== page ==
I asked Andrew Sendejo in the locker room on Sunday to describe his intentions as he closed in on Ravens receiver Mike Wallace like a 210-pound missile three minutes into that day’s game at U.S. Bank Stadium.

“Tackle the guy; get the football,” the Vikings safety said.

Prompted by the previous week’s controversy surrounding Anthony Barr’s hit on Aaron Rodgers, I asked the fearless-hitting Sendejo to share a defender’s thought process in that split-second he has to consider the NFL’s rules against blows to the head.

“Just tackle the guy,” he said. “People don’t realize how fast it happens. It’s not like there’s time to say, ‘Oh, let me hit him here [points to my left shoulder]’ or, ‘Oh, let me hit him there [right shoulder].’

“You just go in as fast as you can and make the tackle. Sometimes, it’s unfortunate that guys get hit in the head. I wasn’t aiming for his head. That’s just football.”

I wrote a brief gameday Extra Point on the play and included Sendejo’s wishes that Wallace, who suffered a game-ending concussion, recover in time to play this week. A day later, this play became a bigger topic of discussion when the NFL suspended Sendejo for one game because of the hit.

Jon Runyan, NFL vice president of football operations, said the violation was “flagrant and warrants suspension because it could have been avoided … [and] was violently directed at the head and neck area …”

Wallace ran a slant, caught the ball and took a few steps while cornerback Xavier Rhodes was trying to tackle him and rip the ball free. Sendejo raced from the other side of the field and landed a direct blow to the left side of Wallace’s helmet. Although Sendejo’s helmet delivered only a glancing blow, his right shoulder hit the head with such force that Wallace’s helmet popped off.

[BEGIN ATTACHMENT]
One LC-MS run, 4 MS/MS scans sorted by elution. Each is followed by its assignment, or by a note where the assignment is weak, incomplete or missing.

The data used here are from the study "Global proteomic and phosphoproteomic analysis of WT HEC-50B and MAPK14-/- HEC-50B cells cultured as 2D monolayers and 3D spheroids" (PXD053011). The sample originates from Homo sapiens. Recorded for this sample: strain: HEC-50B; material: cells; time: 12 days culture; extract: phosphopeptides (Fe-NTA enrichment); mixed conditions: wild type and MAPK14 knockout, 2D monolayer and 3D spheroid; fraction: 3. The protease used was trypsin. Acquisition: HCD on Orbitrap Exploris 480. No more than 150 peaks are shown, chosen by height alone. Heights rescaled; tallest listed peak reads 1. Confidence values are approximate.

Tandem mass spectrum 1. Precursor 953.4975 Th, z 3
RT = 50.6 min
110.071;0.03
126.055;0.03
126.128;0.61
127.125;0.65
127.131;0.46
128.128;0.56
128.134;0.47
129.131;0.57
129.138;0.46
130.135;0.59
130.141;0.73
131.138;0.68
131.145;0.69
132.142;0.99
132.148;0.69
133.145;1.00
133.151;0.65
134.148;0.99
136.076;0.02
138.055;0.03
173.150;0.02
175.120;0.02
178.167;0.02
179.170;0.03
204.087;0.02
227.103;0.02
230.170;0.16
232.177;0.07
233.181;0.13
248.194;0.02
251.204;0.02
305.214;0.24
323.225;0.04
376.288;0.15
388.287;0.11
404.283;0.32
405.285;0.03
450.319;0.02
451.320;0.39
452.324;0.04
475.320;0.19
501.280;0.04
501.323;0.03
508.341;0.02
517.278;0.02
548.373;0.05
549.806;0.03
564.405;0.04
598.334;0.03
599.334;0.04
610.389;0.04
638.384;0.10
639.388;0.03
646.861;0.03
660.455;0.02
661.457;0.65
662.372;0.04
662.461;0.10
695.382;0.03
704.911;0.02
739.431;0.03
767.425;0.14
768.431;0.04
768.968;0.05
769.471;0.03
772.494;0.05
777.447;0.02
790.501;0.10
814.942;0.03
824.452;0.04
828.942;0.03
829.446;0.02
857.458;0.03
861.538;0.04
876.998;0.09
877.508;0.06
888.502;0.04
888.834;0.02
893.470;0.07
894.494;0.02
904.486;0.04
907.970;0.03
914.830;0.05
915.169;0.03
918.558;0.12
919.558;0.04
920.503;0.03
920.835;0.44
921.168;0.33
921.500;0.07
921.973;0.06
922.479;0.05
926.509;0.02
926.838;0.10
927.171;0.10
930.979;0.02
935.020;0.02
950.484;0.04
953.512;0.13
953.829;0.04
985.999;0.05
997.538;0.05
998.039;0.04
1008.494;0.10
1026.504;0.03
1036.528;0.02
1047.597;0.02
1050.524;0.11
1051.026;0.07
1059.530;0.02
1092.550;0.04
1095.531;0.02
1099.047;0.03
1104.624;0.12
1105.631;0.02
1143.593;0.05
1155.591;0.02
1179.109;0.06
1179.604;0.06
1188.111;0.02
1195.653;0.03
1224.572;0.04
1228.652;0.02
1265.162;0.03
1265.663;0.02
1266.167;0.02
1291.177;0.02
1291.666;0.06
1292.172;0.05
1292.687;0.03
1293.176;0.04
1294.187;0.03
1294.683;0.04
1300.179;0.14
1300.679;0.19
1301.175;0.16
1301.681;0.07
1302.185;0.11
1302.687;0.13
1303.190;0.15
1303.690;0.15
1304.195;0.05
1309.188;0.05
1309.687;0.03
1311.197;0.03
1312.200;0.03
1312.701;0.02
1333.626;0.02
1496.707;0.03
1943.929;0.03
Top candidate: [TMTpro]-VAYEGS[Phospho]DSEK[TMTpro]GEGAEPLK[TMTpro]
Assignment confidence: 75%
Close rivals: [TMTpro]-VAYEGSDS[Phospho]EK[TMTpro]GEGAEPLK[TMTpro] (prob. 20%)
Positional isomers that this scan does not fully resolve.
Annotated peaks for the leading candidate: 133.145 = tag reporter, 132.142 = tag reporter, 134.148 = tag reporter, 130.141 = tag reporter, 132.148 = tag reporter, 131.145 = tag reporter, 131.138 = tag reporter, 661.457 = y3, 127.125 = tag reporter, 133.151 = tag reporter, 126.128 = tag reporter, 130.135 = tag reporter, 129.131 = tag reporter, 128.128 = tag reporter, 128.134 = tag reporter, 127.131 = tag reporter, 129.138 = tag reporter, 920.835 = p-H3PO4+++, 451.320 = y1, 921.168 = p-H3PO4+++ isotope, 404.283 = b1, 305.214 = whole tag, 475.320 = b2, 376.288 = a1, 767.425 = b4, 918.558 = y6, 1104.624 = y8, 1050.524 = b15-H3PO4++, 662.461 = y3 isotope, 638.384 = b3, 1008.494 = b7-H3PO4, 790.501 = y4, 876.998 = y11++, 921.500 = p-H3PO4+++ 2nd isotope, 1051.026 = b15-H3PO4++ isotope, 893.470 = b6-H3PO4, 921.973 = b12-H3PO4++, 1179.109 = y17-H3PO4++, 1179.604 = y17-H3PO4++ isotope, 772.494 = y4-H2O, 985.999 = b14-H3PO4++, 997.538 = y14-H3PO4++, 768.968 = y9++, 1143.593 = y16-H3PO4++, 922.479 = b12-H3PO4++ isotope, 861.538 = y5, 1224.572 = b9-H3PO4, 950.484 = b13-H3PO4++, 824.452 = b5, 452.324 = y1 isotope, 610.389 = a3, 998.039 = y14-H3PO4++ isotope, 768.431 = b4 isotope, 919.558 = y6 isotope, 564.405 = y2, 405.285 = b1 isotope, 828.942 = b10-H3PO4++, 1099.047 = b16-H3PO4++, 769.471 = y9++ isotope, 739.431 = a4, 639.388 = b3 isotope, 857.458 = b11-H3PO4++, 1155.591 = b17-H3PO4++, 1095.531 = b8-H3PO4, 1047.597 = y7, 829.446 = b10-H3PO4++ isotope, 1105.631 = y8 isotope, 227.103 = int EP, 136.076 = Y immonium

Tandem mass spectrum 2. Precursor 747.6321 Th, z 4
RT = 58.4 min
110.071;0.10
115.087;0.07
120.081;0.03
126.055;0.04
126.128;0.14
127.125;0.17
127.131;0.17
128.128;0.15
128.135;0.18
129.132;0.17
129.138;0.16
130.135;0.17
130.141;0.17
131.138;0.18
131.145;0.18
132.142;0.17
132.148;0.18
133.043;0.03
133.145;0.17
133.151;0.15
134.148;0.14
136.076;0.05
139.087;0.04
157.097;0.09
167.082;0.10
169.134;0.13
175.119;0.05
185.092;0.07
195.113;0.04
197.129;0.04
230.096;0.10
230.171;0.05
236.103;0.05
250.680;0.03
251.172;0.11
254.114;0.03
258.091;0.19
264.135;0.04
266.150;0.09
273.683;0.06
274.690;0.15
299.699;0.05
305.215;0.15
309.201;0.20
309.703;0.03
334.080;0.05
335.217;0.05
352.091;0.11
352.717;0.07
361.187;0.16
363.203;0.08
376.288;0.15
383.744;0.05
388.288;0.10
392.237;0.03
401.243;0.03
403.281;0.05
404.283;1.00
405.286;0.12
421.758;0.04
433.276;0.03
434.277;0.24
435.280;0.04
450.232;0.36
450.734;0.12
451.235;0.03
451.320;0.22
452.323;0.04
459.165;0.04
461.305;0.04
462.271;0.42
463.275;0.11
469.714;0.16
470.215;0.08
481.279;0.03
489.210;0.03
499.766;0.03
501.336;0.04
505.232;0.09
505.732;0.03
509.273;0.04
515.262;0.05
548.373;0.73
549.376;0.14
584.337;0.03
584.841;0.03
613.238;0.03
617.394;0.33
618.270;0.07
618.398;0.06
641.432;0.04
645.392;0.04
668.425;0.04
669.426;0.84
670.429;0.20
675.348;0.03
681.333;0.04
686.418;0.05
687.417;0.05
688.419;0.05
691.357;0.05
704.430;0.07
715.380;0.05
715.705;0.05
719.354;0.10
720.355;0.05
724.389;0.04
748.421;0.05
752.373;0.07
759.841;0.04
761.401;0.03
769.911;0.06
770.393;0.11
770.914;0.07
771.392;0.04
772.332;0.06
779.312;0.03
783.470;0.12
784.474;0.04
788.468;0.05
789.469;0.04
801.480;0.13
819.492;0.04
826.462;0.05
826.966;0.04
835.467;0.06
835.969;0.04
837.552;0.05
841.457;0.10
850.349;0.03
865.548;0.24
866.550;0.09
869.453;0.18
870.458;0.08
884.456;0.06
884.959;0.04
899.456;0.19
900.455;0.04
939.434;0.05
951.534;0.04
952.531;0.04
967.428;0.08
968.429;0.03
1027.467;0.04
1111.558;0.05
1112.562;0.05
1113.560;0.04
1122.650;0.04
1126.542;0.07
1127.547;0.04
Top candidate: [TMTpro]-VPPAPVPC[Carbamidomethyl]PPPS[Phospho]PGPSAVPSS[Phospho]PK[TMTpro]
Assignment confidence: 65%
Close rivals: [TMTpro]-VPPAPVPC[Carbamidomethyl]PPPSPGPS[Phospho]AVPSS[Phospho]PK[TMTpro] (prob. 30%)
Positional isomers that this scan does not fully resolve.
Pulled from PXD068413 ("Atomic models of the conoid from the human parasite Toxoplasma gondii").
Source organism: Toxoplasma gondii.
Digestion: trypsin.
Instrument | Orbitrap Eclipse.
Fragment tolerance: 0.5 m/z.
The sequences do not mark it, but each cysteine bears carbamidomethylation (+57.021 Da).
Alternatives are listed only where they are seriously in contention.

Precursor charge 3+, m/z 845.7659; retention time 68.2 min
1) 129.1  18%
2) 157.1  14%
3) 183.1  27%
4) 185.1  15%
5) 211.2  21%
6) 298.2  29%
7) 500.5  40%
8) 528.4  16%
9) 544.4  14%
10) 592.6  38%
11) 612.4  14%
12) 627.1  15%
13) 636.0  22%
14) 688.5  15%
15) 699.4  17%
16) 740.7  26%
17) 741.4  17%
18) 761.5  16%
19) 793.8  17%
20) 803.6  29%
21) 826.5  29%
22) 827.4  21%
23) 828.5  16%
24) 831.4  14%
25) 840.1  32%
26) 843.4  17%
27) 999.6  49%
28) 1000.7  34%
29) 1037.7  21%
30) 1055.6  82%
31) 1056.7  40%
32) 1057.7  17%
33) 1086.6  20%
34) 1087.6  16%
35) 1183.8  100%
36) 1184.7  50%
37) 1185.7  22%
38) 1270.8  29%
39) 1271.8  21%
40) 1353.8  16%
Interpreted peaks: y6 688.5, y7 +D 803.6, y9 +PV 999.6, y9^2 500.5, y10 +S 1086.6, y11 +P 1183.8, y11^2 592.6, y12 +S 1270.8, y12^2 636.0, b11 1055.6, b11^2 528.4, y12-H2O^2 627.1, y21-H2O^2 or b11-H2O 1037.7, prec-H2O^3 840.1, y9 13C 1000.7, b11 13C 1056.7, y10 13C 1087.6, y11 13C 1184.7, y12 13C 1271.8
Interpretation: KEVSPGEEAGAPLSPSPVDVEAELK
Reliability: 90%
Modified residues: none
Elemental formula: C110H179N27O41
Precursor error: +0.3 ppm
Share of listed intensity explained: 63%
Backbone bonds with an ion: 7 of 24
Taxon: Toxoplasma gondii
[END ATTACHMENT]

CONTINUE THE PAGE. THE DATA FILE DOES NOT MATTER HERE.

A day later, just hours before Sendejo’s suspension was announced, Vikings coach Mike Zimmer protested the penalty and told reporters he was going to send the play to the league office for explanation.

“I think the receiver took five steps after he caught the ball and I think [Sendejo] hit him with a glancing blow,” Zimmer said. “[Wallace] established position as a runner, took two extra steps and Xavier was trying to pull the ball out, which he ended up doing.”

Sendejo’s track record no doubt played a role in a suspension that would cost him $173,529. He was fined $24,309 for a helmet-to-helmet hit on Buccaneers tight end Cameron Brate in Week 2.

“I know they’re just trying to keep the game safe, but I’m obviously not aiming for the head,” Sendejo said. “I don’t think there are dirty guys in the league who are just trying to hit guys in the head. It just happens.”

Three days before Sendejo’s hit, I talked to Vikings free safety Harrison Smith about how he has adjusted his style of play since his wild, fine-riddled rookie season in 2012.

“My mentality was I’m young and reckless and I was like, ‘I’m just going to hit everything. I don’t care,’ ” Smith said. “I still want to hit everything, but you got to do it legally. Lower your target and take your head out of it.”

Then we actually talked about a hard, legal hit that Sendejo made at Chicago earlier this season. The officials picked up a flag and announced that Sendejo had stayed within the rules with a crushing shoulder shot to the receiver’s chest.

“Everybody talks about how the game is played now compared to how it was back in the day,” Smith said. “My thing is play within the rules of your era. The game obviously has changed.

“If you’re trying to play the right way and things go wrong, that’s OK. What you can’t do is just say, ‘I don’t care about hitting guys in the head,’ because, ultimately, you’re going to have a good chance of hurting somebody, hurting yourself or hurting your team with penalties and getting suspended.”


Mark Craig is an NFL and Vikings Insider. Twitter: @markcraigNFL

E-mail: mcraig@startribune.com